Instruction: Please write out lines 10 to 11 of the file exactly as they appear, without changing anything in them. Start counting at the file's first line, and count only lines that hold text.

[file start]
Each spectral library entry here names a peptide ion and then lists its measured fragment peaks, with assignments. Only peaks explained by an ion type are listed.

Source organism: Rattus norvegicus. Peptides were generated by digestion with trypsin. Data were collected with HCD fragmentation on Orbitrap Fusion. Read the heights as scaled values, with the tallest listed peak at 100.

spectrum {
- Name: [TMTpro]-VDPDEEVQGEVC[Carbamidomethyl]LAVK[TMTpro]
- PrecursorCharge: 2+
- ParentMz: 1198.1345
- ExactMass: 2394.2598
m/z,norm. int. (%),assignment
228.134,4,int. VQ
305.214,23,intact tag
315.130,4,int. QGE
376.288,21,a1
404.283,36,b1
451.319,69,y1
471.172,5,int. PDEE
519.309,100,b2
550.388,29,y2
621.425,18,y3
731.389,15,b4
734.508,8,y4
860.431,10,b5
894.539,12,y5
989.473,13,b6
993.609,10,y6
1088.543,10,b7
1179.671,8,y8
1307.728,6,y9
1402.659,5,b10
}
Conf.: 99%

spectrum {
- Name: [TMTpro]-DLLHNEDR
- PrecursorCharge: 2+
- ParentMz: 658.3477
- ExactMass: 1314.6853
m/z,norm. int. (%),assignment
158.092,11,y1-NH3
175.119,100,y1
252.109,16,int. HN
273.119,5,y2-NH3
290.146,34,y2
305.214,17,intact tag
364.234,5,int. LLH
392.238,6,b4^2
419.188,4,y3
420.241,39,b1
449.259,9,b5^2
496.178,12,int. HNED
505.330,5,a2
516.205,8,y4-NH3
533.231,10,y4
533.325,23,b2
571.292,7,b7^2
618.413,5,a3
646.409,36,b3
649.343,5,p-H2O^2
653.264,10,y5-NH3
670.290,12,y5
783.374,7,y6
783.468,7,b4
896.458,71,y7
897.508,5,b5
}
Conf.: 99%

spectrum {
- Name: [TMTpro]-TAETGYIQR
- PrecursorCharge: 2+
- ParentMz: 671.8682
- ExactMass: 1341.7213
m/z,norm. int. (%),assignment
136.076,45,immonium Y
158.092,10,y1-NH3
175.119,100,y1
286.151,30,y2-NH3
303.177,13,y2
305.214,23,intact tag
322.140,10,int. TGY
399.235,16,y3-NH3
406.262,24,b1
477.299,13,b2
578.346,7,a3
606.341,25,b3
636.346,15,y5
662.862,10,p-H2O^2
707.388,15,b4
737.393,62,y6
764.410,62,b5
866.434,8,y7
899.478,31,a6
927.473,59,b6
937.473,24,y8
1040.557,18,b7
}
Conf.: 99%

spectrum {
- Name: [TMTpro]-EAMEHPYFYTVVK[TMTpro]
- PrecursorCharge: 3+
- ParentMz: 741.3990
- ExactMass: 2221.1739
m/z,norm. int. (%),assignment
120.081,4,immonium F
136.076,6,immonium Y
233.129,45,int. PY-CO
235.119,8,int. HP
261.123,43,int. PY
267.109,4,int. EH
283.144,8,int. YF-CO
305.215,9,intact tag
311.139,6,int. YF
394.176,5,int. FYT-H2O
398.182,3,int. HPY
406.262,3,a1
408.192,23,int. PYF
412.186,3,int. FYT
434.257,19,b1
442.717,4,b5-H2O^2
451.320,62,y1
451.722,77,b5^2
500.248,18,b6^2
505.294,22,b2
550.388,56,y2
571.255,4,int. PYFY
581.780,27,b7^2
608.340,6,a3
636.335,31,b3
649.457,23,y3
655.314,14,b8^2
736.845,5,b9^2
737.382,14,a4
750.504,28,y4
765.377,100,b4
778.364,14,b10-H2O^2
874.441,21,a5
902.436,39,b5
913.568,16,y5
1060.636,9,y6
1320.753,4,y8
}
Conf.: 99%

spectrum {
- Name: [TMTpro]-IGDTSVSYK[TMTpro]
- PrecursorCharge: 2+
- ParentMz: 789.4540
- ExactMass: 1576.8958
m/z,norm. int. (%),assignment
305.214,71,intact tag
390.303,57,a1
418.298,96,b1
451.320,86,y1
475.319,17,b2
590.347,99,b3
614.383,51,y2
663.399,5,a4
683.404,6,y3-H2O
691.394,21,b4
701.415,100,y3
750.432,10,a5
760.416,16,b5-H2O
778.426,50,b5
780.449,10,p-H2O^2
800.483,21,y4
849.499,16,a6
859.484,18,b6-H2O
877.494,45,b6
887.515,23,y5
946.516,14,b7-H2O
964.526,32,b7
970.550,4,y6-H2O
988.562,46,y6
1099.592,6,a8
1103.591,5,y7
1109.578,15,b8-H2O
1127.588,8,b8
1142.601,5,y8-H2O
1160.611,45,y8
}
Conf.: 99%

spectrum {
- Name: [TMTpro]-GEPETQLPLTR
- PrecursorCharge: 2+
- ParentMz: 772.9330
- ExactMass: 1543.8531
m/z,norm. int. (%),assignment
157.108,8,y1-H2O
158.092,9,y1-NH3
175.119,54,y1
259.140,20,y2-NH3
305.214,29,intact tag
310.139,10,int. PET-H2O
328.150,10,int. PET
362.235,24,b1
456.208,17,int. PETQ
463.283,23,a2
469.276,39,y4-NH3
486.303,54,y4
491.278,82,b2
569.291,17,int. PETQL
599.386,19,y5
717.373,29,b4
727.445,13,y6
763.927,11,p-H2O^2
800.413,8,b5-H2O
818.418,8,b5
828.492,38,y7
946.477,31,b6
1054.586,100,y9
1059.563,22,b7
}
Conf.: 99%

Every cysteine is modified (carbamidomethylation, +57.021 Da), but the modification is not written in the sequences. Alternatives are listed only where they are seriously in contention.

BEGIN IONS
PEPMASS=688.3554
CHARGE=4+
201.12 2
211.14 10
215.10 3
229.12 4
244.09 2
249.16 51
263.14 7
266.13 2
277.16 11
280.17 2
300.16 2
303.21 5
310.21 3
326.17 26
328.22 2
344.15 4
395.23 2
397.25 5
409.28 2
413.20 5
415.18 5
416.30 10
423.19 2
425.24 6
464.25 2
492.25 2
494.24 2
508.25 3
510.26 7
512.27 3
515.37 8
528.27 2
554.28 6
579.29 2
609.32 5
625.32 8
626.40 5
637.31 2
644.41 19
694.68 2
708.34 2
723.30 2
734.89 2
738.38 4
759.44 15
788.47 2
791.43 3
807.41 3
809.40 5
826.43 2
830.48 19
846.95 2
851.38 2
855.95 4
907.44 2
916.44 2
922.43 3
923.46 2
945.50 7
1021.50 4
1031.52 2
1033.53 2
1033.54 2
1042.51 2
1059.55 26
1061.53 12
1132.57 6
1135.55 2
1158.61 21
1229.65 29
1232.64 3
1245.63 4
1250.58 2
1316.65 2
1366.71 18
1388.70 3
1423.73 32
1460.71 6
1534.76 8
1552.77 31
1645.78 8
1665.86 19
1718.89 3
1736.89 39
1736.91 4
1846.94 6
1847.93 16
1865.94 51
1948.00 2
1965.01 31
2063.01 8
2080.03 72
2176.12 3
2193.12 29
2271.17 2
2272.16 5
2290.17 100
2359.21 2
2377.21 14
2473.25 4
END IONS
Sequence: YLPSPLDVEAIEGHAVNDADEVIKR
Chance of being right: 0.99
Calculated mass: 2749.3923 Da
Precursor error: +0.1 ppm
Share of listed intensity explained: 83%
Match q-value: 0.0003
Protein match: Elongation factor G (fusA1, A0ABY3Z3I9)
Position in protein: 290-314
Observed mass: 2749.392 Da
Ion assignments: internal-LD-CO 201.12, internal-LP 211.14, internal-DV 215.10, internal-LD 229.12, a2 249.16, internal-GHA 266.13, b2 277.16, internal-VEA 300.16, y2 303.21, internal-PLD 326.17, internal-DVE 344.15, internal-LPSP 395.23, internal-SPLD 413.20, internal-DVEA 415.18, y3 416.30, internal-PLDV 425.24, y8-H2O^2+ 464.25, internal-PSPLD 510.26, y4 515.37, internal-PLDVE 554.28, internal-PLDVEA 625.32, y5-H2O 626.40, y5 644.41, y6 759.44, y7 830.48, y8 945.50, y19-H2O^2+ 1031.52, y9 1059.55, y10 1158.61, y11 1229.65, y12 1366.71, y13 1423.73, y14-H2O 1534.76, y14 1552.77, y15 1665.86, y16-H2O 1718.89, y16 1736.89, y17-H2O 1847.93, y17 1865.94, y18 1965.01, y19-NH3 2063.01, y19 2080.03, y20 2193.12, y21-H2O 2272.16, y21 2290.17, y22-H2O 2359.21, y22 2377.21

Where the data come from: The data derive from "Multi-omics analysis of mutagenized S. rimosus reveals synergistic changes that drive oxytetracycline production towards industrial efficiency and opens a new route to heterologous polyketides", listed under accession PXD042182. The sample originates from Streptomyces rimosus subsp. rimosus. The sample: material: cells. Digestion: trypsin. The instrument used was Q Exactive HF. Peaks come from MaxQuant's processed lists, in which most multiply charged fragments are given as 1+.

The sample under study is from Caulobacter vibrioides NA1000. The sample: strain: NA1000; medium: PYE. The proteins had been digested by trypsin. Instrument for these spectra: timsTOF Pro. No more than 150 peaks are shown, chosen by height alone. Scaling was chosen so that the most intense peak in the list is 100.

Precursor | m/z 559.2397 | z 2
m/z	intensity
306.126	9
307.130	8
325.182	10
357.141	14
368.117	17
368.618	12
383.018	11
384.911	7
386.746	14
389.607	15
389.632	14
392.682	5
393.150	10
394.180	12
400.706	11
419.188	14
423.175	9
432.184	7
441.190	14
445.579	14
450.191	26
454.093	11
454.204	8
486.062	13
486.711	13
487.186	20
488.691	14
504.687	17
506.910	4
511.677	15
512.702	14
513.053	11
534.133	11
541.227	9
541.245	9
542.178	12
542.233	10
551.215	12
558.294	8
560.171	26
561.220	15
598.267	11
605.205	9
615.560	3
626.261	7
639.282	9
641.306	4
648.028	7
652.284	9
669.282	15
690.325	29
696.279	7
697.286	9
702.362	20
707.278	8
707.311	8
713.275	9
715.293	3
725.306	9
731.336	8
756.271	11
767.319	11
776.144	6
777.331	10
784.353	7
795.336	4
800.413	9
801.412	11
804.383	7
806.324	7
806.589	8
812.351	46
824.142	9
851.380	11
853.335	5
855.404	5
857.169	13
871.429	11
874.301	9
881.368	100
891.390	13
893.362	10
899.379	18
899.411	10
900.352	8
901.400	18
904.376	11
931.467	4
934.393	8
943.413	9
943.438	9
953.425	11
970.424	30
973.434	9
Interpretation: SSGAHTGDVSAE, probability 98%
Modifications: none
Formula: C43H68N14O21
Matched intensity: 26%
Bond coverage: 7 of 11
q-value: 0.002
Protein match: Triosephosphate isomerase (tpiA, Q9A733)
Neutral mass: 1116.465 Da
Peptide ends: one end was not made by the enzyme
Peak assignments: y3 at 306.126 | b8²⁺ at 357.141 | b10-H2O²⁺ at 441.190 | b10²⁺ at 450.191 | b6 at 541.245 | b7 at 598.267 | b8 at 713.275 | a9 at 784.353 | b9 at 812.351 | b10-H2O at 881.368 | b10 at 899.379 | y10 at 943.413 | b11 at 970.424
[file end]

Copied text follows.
305.214,23,intact tag
315.130,4,int. QGE